Here’s How Smoking Pot Can Affect Driving Ability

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Now, I’m no saint, but I’m not quite the sinner that I used to be, either. Sure, I’ll enjoy a bit more booze than my 32-year-old body needs on the weekends, but, luckily, I’m smart enough not to get behind the wheel and risk mine or someone else’s life.

While we all know that drinking and driving is one of the dumbest and, potentially, life-threatening decisions a person can make, not many of us understand how smoking pot impairs our judgement when behind the wheel.

Enter Dr. Marilyn Huestis, who, via a 2015 article in TIME magazine, revealed exactly why driving under the influence of pot isn’t any safer than trying to drive while drunk.


While the TIME article mentions that Dr. Huestis admits research is lacking in this area, she’s does point out that hallucinations can happen to a person from the driver’s seat, even saying that they’re an “underappreciated ” threat on the road.

Reduced Awareness

Based off of research, being high has found that being high makes it harder for people to multi-task, meaning that, if driving while stoned, the driver may struggle with things like remembering to put his/her blinker on prior to making a turn, or focusing on the road and paying attention to the bicyclist who’s about to cross in the intersection.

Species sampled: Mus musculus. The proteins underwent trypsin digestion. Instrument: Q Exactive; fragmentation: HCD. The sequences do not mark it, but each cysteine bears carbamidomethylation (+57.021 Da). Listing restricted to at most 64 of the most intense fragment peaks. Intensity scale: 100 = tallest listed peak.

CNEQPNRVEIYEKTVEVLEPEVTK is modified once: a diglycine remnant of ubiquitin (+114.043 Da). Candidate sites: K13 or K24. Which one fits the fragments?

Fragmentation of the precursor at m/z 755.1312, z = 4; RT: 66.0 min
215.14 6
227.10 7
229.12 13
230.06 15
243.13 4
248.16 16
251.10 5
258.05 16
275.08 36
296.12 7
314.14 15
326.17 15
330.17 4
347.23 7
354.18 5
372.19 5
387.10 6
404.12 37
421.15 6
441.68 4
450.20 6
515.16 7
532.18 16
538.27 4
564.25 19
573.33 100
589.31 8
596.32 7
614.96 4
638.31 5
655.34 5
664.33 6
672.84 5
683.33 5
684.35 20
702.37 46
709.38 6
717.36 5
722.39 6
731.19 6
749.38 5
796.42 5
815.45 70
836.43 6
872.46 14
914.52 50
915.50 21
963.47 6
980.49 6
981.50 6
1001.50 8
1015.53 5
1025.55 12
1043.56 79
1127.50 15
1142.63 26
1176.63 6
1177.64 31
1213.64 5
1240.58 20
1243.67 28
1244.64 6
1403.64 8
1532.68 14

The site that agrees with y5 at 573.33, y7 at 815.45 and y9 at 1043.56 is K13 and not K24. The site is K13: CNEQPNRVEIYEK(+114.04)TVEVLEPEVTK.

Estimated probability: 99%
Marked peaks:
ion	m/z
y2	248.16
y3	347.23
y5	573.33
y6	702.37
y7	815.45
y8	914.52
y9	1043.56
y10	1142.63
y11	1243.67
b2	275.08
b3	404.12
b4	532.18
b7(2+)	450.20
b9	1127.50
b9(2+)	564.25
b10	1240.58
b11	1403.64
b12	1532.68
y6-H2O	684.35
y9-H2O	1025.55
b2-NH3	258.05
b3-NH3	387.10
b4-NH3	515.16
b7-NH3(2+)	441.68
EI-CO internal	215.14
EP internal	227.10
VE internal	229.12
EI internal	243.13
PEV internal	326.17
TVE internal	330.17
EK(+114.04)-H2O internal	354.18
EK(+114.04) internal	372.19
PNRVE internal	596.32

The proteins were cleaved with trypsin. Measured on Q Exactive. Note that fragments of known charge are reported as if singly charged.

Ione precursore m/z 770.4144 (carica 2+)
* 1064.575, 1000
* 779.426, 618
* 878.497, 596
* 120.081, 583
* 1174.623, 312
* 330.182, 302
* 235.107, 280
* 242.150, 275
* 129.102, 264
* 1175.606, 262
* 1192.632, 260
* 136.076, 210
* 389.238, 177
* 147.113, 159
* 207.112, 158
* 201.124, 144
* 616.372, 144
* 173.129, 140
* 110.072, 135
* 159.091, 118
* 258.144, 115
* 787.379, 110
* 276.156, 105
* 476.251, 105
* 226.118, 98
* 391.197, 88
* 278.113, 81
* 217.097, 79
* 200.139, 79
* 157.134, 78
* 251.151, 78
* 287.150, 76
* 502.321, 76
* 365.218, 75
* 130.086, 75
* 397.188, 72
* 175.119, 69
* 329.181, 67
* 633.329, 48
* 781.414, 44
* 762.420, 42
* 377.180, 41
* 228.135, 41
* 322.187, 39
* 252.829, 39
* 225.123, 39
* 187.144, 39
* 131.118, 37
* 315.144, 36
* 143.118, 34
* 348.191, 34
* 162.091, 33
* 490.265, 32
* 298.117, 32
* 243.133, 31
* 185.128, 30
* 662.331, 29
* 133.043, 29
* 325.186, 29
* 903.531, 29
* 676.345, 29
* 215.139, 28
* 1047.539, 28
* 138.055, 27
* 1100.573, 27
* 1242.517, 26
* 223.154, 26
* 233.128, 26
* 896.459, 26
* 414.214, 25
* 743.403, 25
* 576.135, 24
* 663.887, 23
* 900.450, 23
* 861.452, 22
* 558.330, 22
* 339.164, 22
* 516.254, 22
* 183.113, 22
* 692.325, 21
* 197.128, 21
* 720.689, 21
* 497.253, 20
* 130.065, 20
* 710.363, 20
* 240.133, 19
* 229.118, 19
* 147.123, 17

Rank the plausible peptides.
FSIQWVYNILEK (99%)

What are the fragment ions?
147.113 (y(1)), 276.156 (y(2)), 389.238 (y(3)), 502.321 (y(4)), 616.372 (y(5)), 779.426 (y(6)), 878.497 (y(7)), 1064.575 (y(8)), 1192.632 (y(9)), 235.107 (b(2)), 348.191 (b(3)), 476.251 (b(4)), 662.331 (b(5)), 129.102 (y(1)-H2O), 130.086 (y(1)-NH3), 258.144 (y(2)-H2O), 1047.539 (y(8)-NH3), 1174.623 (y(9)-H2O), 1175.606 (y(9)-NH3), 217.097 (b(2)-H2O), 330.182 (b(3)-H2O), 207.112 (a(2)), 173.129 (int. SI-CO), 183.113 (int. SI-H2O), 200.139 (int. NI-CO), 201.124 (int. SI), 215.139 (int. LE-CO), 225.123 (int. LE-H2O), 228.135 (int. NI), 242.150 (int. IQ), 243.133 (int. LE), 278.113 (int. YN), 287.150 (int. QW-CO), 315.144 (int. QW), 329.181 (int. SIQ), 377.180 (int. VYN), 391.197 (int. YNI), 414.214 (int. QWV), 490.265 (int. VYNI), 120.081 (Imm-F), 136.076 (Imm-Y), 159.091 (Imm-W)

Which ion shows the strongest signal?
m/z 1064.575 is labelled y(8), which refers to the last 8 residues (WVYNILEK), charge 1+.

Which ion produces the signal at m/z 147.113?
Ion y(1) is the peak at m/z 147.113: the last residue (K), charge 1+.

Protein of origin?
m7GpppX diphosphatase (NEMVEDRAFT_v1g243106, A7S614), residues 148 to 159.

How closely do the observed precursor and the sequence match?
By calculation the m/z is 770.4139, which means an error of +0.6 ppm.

Slower Decision-Making Skills

There’s a reason why people enjoy smoking pot: It often mellows them out and let’s them relax because of the endorphins in the brain. That might be good while sitting comfortably on a couch and snacking on potato chips, but not when cars are flying at, potentially, 50-plus miles per hour. According to Huestis, being high can impair a driver’s executive function and problem-solving ability, meaning a driver who’s high might struggle with the simple task of slamming on the breaks or swerving if called into action to do so.

Limited Vision

Driving requires the ability to use peripheryl vision—or focusing on objects to the sides of and above a person’s primary view. While high, though, Dr. Huestis explained to TIME that it’s “harder to see events in your periphery,” which refers to the tunnel-vision that pot has one a user. It goes without saying that, if driving high, noticing anything to the left or right of their own car is a struggle.

Delayed Reflexes

As mentioned earlier, being high tends to put your body in a sluggish state, relaxing your mind and muscles. Therefore, if a driver does happen to be stoned, the same effect can occur, leaving the person behind the wheel incapable of even having the ability to maneuver a vehicle, let alone steer and control one.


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